# Hermite interpolation

The well known Hermite interpolation uses piecewise cubic polynomials and fits the knot values and derivatives.

In contrast the Mathematica piecewise Interpolation

data= {1, 5, 7, 2, 3, 1};
Show[{Plot[Interpolation[data, Method -> "Hermite", InterpolationOrder -> 3][x], {x, 1, 6}], ListPlot[data]}]


shows non continuous derivative

I'm aware, that the derivatives in the interpolation must be estimated in the example. Is there any explanation for this unexpected result?

• maybe you want: Interpolation[data, Method -> "Hermite", InterpolationOrder -> Length@data - 1] – george2079 Dec 8 '17 at 21:50

data = {1, 5, 7, 2, 3, 1};
data2 = MapIndexed[Flatten[{#2, #1}] &, data];

pwf = Piecewise[
Map[{InterpolatingPolynomial[#, x], x < #[[3, 1]]} &, Most[#]],
InterpolatingPolynomial[Last@#, x]
] &@Partition[data2, 4, 1];

Show[{Plot[
{Interpolation[data, Method -> "Hermite", InterpolationOrder -> 3][x],
pwf},
{x, 1, 6}], ListPlot[data]}]


Plot[
Interpolation[data, Method -> "Hermite", InterpolationOrder -> 3][x] - pwf,
{x, 1, 6}, PlotRange -> All]


Perhaps you want the Hermite interpolation in which derivatives at the nodes are specified:

data3 = Thread[{
List /@ Range@Length@data,
data,
NDSolveFiniteDifferenceDerivative[1, Range@Length@data, data]}];
Show[Plot[Interpolation[data3][x], {x, 1, 6}], ListPlot[data]]


If you examine the first code for the Piecewise function, which was taken from the documentation as explained in the linked question, you'll see that when just the function values are supplied, the polynomial for an interval is constructed by interpolating the four points adjacent to the interval (the endpoint plus the next one on each side), except at the end intervals which use the first four or last four points. It's not hard to see that this scheme does not produce a continuous derivative, except by accident.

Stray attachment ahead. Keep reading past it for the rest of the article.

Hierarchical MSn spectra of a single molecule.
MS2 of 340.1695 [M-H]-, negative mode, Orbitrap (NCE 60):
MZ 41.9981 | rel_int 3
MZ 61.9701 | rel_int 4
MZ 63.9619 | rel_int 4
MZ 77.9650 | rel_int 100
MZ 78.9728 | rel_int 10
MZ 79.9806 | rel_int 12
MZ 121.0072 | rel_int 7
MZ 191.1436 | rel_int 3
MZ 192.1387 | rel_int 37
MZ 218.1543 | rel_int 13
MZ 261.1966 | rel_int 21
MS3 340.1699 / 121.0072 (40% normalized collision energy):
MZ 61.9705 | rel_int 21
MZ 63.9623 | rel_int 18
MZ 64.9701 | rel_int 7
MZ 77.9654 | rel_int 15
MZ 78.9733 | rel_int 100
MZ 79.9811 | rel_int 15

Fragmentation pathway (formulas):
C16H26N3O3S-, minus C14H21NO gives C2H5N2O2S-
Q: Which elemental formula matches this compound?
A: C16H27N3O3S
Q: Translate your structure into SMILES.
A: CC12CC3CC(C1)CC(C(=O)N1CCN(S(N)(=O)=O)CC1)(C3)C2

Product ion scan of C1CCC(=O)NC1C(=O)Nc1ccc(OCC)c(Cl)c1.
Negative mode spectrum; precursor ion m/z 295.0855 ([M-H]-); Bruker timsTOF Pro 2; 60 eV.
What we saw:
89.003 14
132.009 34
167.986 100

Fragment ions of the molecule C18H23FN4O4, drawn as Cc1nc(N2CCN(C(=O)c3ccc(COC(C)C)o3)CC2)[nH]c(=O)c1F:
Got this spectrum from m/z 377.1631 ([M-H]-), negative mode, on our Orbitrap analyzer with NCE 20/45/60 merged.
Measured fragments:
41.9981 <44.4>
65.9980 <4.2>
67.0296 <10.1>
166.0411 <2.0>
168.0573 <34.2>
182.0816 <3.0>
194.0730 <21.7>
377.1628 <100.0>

In the second form in which the values of the derivatives are specified, the left and right derivatives at an interior node will equal the specified value at the node. This can be done because the function values and derivative values at the end points of an interval represent four conditions that determine the four coefficients of a cubic polynomial. Thus this method, the classic Hermite method, has a continuous first derivative, but generally not a continuous second derivative. By specifying higher order derivative values, one can construct smoother interpolations, if desired. When NDSolve computes the solution to an ODE, it adds all the derivative values it computes in the normal, non-dense output, which will be up to the order of the ODE.

• Thank you! The use of 2 neighbor points to calculate the 'inner' hermite polynom is the point. Wouldn't it be easier (and smoother) to estimate the deviation in a point and then use the hermite interpolation function 'with derivatives'. Thereby the knot derivative could be defined as an average of the slope of the neighboring secants... – Ulrich Neumann Dec 9 '17 at 9:57
• @UlrichNeumann It would be smoother certainly; not sure if it's easier. It's more or less what is done in interpolating data3 above; the derivative approximation is of 4th order by default, but that can be changed with the option "DifferenceOrder" -> 2 in FiniteDifferenceDerivative. I think MATLAB's pchip does something like you suggest. I don't know what influences Mathematica's design decisions. – Michael E2 Dec 9 '17 at 16:58
• In my attempt (something like pchip) the estimation y'[x1]~ ((-x0+x1)^2 (-y0+y1)+(-x1+x2)^2 (-y1+y2))/((-x0+x1)^3+(-x1+x2)^3) gives quite good results! Thank you for your contribution – Ulrich Neumann Dec 9 '17 at 17:30
• @Ulrich, you might be interested in my implementation of pchip()` here. – J. M. is away Mar 25 '18 at 17:41
• @J. M. Thank you for your pchip-implemetation. – Ulrich Neumann Mar 26 '18 at 7:19